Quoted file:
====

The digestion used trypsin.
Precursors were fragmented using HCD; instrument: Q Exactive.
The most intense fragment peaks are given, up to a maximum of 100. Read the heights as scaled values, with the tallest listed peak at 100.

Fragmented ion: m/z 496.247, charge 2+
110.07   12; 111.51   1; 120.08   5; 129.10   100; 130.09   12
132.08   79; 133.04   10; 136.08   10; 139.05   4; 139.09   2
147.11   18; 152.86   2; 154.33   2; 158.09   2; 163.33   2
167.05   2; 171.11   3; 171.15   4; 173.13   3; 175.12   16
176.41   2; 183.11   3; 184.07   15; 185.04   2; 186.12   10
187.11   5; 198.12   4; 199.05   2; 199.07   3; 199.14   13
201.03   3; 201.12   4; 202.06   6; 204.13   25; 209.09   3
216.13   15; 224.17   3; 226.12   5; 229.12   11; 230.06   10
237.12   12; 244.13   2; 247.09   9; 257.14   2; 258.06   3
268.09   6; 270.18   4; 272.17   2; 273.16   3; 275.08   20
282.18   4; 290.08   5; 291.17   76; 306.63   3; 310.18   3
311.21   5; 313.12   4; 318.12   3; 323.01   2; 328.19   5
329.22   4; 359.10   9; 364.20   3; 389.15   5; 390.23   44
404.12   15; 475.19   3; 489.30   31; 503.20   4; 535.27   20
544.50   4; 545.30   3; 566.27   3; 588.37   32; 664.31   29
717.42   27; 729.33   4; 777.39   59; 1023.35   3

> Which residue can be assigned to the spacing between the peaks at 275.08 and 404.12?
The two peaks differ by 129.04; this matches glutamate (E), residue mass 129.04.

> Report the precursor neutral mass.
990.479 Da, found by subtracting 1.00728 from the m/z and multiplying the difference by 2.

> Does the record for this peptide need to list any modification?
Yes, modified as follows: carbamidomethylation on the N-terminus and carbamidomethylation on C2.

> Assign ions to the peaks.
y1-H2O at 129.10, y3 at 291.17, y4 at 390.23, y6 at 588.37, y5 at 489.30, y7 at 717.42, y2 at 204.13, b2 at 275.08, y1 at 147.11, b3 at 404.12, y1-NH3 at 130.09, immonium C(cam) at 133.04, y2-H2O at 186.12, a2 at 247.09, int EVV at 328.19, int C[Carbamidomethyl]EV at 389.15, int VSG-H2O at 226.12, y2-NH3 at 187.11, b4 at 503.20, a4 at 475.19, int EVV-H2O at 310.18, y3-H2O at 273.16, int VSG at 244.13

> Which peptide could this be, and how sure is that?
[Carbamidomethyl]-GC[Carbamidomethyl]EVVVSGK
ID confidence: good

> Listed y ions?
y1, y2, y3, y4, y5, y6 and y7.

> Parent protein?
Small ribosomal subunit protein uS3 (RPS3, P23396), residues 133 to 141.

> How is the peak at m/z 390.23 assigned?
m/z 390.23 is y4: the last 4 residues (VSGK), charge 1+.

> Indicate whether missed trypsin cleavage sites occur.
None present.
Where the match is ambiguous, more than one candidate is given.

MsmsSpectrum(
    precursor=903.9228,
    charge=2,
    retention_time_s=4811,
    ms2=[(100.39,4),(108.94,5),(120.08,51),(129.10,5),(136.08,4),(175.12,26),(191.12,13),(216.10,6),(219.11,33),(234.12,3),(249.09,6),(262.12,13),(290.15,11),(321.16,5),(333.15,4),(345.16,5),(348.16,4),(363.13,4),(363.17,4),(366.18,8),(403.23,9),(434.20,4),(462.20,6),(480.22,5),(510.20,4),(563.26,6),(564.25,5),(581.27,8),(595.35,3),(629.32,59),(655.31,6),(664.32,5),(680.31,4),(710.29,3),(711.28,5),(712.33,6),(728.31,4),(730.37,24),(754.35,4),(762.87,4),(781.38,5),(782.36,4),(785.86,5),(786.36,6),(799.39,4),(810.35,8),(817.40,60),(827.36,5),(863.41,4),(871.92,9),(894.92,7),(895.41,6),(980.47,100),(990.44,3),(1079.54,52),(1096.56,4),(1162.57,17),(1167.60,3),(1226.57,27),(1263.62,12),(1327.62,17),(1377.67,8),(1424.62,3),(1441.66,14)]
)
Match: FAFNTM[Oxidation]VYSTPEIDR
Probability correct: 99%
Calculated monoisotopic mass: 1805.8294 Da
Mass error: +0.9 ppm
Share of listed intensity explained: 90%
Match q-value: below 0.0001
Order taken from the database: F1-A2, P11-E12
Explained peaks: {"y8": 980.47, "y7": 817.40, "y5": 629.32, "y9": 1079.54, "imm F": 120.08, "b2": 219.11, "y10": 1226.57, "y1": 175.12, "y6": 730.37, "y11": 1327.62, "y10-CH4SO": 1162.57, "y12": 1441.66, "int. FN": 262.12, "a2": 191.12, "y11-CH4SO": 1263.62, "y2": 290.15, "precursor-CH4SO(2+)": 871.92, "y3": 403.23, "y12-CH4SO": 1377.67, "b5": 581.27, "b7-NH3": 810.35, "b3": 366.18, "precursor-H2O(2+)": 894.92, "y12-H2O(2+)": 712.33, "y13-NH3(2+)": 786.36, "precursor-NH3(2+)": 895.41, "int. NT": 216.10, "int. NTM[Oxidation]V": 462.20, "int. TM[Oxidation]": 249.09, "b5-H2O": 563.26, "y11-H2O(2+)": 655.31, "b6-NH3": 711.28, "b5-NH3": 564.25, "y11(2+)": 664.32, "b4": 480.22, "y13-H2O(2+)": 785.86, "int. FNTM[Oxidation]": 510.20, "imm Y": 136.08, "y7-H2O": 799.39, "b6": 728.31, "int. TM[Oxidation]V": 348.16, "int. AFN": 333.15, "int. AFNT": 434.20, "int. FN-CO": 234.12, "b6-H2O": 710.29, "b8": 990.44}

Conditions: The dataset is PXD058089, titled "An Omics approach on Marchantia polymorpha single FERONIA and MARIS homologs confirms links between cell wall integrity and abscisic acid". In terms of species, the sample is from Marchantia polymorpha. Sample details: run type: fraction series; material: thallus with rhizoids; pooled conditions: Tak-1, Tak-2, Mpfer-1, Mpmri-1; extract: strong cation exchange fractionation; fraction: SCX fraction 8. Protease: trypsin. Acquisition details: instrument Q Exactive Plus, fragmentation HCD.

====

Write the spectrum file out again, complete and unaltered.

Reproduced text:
The digestion used trypsin.
Precursors were fragmented using HCD; instrument: Q Exactive.
The most intense fragment peaks are given, up to a maximum of 100. Read the heights as scaled values, with the tallest listed peak at 100.

Fragmented ion: m/z 496.247, charge 2+
110.07   12; 111.51   1; 120.08   5; 129.10   100; 130.09   12
132.08   79; 133.04   10; 136.08   10; 139.05   4; 139.09   2
147.11   18; 152.86   2; 154.33   2; 158.09   2; 163.33   2
167.05   2; 171.11   3; 171.15   4; 173.13   3; 175.12   16
176.41   2; 183.11   3; 184.07   15; 185.04   2; 186.12   10
187.11   5; 198.12   4; 199.05   2; 199.07   3; 199.14   13
201.03   3; 201.12   4; 202.06   6; 204.13   25; 209.09   3
216.13   15; 224.17   3; 226.12   5; 229.12   11; 230.06   10
237.12   12; 244.13   2; 247.09   9; 257.14   2; 258.06   3
268.09   6; 270.18   4; 272.17   2; 273.16   3; 275.08   20
282.18   4; 290.08   5; 291.17   76; 306.63   3; 310.18   3
311.21   5; 313.12   4; 318.12   3; 323.01   2; 328.19   5
329.22   4; 359.10   9; 364.20   3; 389.15   5; 390.23   44
404.12   15; 475.19   3; 489.30   31; 503.20   4; 535.27   20
544.50   4; 545.30   3; 566.27   3; 588.37   32; 664.31   29
717.42   27; 729.33   4; 777.39   59; 1023.35   3

> Which residue can be assigned to the spacing between the peaks at 275.08 and 404.12?
The two peaks differ by 129.04; this matches glutamate (E), residue mass 129.04.

> Report the precursor neutral mass.
990.479 Da, found by subtracting 1.00728 from the m/z and multiplying the difference by 2.

> Does the record for this peptide need to list any modification?
Yes, modified as follows: carbamidomethylation on the N-terminus and carbamidomethylation on C2.

> Assign ions to the peaks.
y1-H2O at 129.10, y3 at 291.17, y4 at 390.23, y6 at 588.37, y5 at 489.30, y7 at 717.42, y2 at 204.13, b2 at 275.08, y1 at 147.11, b3 at 404.12, y1-NH3 at 130.09, immonium C(cam) at 133.04, y2-H2O at 186.12, a2 at 247.09, int EVV at 328.19, int C[Carbamidomethyl]EV at 389.15, int VSG-H2O at 226.12, y2-NH3 at 187.11, b4 at 503.20, a4 at 475.19, int EVV-H2O at 310.18, y3-H2O at 273.16, int VSG at 244.13

> Which peptide could this be, and how sure is that?
[Carbamidomethyl]-GC[Carbamidomethyl]EVVVSGK
ID confidence: good

> Listed y ions?
y1, y2, y3, y4, y5, y6 and y7.

> Parent protein?
Small ribosomal subunit protein uS3 (RPS3, P23396), residues 133 to 141.

> How is the peak at m/z 390.23 assigned?
m/z 390.23 is y4: the last 4 residues (VSGK), charge 1+.

> Indicate whether missed trypsin cleavage sites occur.
None present.
Where the match is ambiguous, more than one candidate is given.

MsmsSpectrum(
    precursor=903.9228,
    charge=2,
    retention_time_s=4811,
    ms2=[(100.39,4),(108.94,5),(120.08,51),(129.10,5),(136.08,4),(175.12,26),(191.12,13),(216.10,6),(219.11,33),(234.12,3),(249.09,6),(262.12,13),(290.15,11),(321.16,5),(333.15,4),(345.16,5),(348.16,4),(363.13,4),(363.17,4),(366.18,8),(403.23,9),(434.20,4),(462.20,6),(480.22,5),(510.20,4),(563.26,6),(564.25,5),(581.27,8),(595.35,3),(629.32,59),(655.31,6),(664.32,5),(680.31,4),(710.29,3),(711.28,5),(712.33,6),(728.31,4),(730.37,24),(754.35,4),(762.87,4),(781.38,5),(782.36,4),(785.86,5),(786.36,6),(799.39,4),(810.35,8),(817.40,60),(827.36,5),(863.41,4),(871.92,9),(894.92,7),(895.41,6),(980.47,100),(990.44,3),(1079.54,52),(1096.56,4),(1162.57,17),(1167.60,3),(1226.57,27),(1263.62,12),(1327.62,17),(1377.67,8),(1424.62,3),(1441.66,14)]
)
Match: FAFNTM[Oxidation]VYSTPEIDR
Probability correct: 99%
Calculated monoisotopic mass: 1805.8294 Da
Mass error: +0.9 ppm
Share of listed intensity explained: 90%
Match q-value: below 0.0001
Order taken from the database: F1-A2, P11-E12
Explained peaks: {"y8": 980.47, "y7": 817.40, "y5": 629.32, "y9": 1079.54, "imm F": 120.08, "b2": 219.11, "y10": 1226.57, "y1": 175.12, "y6": 730.37, "y11": 1327.62, "y10-CH4SO": 1162.57, "y12": 1441.66, "int. FN": 262.12, "a2": 191.12, "y11-CH4SO": 1263.62, "y2": 290.15, "precursor-CH4SO(2+)": 871.92, "y3": 403.23, "y12-CH4SO": 1377.67, "b5": 581.27, "b7-NH3": 810.35, "b3": 366.18, "precursor-H2O(2+)": 894.92, "y12-H2O(2+)": 712.33, "y13-NH3(2+)": 786.36, "precursor-NH3(2+)": 895.41, "int. NT": 216.10, "int. NTM[Oxidation]V": 462.20, "int. TM[Oxidation]": 249.09, "b5-H2O": 563.26, "y11-H2O(2+)": 655.31, "b6-NH3": 711.28, "b5-NH3": 564.25, "y11(2+)": 664.32, "b4": 480.22, "y13-H2O(2+)": 785.86, "int. FNTM[Oxidation]": 510.20, "imm Y": 136.08, "y7-H2O": 799.39, "b6": 728.31, "int. TM[Oxidation]V": 348.16, "int. AFN": 333.15, "int. AFNT": 434.20, "int. FN-CO": 234.12, "b6-H2O": 710.29, "b8": 990.44}

Conditions: The dataset is PXD058089, titled "An Omics approach on Marchantia polymorpha single FERONIA and MARIS homologs confirms links between cell wall integrity and abscisic acid". In terms of species, the sample is from Marchantia polymorpha. Sample details: run type: fraction series; material: thallus with rhizoids; pooled conditions: Tak-1, Tak-2, Mpfer-1, Mpmri-1; extract: strong cation exchange fractionation; fraction: SCX fraction 8. Protease: trypsin. Acquisition details: instrument Q Exactive Plus, fragmentation HCD.